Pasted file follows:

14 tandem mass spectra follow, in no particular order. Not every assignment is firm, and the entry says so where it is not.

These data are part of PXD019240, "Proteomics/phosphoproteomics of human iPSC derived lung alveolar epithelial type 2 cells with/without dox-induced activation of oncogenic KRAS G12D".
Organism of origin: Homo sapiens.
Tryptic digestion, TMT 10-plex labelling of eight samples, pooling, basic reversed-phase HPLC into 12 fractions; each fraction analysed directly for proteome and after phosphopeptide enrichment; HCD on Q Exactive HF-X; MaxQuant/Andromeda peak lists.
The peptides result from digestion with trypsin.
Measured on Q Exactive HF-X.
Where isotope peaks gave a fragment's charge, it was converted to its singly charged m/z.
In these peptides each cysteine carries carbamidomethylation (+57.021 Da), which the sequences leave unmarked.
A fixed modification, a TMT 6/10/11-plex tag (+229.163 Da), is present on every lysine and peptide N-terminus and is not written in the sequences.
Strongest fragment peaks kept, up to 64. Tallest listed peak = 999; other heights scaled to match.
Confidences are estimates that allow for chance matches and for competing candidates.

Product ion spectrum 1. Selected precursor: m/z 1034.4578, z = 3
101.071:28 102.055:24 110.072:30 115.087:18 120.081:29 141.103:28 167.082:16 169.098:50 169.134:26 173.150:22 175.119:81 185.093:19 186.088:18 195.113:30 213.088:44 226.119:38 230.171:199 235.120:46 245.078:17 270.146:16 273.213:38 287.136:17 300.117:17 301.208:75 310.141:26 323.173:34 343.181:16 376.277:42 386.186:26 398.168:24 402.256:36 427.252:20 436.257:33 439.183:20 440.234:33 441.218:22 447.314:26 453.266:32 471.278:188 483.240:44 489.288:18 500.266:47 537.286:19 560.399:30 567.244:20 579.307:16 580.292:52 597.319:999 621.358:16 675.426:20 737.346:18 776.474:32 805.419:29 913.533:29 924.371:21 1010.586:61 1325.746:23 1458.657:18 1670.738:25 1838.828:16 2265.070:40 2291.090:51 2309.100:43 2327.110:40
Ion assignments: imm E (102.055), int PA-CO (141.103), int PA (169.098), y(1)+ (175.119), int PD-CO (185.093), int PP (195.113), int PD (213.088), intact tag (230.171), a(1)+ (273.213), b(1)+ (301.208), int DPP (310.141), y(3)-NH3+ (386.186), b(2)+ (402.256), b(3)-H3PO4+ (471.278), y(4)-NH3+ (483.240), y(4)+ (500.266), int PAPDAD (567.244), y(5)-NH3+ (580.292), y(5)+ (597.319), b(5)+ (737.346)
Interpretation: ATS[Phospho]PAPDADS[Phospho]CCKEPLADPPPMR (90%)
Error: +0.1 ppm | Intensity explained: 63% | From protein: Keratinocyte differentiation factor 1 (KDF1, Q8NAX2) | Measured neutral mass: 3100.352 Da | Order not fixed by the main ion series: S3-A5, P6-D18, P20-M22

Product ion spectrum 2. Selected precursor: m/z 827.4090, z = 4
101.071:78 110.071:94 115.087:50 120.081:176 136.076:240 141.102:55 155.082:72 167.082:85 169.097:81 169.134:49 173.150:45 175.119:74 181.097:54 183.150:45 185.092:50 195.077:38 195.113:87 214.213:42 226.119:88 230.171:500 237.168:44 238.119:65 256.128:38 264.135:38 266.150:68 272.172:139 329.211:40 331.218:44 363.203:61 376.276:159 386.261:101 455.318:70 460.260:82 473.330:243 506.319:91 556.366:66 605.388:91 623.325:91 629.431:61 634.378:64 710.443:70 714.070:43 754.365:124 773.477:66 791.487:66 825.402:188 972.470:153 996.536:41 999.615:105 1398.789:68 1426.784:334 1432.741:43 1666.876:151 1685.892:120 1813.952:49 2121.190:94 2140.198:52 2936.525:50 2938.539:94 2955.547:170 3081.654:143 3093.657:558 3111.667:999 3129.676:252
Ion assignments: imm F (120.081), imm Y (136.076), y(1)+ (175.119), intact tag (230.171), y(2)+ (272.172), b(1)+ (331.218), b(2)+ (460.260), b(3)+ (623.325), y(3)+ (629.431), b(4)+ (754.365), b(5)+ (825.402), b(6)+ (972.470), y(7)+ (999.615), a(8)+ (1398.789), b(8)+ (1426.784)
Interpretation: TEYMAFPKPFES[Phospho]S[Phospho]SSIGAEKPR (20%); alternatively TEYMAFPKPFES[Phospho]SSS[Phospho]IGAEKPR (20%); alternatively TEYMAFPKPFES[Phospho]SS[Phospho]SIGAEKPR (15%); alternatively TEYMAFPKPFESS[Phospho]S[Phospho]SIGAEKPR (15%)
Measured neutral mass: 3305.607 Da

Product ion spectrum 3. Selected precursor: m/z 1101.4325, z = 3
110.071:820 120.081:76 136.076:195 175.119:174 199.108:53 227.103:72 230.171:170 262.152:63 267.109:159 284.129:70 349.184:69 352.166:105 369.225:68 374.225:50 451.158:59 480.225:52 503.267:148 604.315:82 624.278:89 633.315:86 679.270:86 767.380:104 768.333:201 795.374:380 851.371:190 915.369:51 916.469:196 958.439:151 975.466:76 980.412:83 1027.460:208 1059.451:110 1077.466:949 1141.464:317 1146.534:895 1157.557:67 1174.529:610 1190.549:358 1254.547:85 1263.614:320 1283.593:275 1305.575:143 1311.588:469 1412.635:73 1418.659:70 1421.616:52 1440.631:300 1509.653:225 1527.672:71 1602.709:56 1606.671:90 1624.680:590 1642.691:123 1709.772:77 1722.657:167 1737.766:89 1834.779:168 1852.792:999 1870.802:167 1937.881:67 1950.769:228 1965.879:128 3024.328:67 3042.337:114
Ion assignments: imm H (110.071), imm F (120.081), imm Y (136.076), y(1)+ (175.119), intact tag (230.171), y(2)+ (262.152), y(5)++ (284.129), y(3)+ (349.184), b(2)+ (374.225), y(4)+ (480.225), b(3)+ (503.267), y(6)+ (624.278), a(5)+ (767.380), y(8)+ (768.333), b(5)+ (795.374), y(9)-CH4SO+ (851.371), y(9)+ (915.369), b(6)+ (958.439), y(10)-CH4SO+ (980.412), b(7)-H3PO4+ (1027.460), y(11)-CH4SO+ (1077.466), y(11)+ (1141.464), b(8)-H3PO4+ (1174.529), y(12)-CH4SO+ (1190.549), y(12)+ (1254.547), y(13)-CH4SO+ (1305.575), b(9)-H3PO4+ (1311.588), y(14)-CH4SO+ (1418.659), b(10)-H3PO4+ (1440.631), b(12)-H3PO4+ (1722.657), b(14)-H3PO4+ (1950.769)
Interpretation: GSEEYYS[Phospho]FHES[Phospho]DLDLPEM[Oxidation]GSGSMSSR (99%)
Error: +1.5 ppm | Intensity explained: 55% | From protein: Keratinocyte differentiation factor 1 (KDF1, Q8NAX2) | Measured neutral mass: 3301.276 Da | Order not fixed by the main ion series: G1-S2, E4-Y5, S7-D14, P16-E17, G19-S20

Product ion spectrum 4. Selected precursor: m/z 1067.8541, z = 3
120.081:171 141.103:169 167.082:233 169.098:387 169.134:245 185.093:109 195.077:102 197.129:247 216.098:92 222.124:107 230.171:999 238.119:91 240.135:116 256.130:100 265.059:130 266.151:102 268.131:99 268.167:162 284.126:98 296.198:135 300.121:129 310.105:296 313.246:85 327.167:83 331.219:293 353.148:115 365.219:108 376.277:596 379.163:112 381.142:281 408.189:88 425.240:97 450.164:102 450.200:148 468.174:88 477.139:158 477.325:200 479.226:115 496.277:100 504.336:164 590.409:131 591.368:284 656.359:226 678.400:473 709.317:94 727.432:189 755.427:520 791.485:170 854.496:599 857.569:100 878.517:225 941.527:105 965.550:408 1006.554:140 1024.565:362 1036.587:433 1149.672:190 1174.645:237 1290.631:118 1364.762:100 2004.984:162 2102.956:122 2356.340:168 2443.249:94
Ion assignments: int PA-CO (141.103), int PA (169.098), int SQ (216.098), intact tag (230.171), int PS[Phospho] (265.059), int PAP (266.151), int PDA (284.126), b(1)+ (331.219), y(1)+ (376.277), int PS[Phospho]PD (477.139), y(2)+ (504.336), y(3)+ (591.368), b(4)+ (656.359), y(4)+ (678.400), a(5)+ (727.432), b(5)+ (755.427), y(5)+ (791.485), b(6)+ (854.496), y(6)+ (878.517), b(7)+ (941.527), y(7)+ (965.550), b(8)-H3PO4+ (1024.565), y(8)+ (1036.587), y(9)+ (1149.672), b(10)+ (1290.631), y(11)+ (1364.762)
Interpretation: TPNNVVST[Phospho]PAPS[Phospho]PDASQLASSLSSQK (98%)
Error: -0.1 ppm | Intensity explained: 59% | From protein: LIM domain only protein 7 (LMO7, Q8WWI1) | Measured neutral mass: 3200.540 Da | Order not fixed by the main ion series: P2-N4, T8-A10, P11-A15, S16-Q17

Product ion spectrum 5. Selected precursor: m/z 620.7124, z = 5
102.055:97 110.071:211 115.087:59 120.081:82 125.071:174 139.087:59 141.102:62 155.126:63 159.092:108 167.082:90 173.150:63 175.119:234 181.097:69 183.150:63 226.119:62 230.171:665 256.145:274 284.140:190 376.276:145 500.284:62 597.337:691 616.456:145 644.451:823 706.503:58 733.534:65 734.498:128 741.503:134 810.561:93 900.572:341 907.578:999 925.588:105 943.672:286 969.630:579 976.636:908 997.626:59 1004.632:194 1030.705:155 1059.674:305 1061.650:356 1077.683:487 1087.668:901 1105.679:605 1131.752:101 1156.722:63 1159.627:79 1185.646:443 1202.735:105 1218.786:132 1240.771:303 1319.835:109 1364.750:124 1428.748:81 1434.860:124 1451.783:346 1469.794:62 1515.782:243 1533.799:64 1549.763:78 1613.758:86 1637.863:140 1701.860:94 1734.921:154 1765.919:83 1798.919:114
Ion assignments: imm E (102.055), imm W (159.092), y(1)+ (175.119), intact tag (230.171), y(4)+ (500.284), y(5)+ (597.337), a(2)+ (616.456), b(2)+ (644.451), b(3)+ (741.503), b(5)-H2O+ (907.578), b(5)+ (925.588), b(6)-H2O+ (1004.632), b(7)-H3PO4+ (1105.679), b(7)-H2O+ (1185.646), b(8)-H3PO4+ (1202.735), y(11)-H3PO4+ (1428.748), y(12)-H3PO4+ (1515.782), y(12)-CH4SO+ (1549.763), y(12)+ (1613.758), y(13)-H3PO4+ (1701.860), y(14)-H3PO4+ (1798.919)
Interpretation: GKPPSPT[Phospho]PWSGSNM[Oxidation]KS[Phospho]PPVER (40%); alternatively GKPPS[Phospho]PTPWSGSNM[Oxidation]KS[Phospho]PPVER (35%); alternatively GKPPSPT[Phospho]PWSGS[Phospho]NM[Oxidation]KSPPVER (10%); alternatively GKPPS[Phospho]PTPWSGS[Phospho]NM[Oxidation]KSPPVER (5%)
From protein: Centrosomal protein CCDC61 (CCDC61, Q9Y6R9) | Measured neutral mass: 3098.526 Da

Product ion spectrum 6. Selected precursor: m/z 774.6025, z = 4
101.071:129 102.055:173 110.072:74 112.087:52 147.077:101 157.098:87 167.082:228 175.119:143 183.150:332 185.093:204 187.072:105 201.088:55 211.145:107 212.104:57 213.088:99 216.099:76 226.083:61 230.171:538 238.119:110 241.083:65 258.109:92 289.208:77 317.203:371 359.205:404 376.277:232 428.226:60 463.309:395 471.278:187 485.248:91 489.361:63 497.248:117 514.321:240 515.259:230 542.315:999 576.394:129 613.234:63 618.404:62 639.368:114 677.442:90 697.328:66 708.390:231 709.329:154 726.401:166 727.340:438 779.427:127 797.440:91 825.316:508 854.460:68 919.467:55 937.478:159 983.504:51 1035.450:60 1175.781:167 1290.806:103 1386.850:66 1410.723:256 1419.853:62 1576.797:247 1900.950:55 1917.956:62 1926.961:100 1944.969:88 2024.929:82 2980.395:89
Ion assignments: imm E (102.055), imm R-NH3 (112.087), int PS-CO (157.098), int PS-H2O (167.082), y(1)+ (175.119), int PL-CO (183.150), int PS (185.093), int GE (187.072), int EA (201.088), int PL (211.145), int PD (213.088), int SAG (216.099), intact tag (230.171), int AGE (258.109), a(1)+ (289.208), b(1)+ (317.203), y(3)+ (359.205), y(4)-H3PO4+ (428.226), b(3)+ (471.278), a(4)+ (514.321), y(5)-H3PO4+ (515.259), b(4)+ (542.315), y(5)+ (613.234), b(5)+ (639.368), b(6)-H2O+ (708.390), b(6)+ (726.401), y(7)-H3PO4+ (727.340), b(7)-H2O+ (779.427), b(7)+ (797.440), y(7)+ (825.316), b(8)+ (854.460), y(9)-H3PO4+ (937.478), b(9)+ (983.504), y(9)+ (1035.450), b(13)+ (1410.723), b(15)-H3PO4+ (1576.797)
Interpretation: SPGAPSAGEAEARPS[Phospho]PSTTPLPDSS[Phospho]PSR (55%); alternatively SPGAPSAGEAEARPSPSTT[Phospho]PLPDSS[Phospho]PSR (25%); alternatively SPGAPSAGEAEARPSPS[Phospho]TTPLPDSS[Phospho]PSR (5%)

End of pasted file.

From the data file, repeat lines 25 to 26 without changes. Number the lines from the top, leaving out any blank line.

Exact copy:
Interpretation: GSEEYYS[Phospho]FHES[Phospho]DLDLPEM[Oxidation]GSGSMSSR (99%)
Error: +1.5 ppm | Intensity explained: 55% | From protein: Keratinocyte differentiation factor 1 (KDF1, Q8NAX2) | Measured neutral mass: 3301.276 Da | Order not fixed by the main ion series: G1-S2, E4-Y5, S7-D14, P16-E17, G19-S20